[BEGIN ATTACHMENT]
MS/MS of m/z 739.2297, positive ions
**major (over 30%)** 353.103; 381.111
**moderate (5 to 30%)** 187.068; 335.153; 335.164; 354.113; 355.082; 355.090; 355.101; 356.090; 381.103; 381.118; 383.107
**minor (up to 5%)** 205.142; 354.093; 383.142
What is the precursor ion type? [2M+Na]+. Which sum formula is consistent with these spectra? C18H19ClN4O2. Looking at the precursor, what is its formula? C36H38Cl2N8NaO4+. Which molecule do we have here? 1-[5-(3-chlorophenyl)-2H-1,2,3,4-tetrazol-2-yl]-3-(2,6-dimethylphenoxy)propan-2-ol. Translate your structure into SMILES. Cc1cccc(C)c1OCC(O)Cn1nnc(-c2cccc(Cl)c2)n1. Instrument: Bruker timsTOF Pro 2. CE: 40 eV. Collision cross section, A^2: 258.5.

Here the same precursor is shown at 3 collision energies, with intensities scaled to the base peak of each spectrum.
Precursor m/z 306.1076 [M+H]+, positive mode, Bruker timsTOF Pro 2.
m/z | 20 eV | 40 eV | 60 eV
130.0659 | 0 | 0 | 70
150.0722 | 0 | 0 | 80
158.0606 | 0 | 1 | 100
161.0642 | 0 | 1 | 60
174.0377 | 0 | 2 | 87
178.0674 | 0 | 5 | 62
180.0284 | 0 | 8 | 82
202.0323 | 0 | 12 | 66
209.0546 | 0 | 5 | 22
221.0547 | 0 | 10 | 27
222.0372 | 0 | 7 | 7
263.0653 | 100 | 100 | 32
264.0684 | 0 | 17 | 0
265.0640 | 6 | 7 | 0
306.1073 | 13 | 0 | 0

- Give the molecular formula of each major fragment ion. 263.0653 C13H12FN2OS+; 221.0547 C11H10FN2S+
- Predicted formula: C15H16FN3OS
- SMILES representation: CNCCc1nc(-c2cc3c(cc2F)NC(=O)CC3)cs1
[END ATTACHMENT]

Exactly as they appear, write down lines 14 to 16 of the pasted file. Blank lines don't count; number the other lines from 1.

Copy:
178.0674 | 0 | 5 | 62
180.0284 | 0 | 8 | 82
202.0323 | 0 | 12 | 66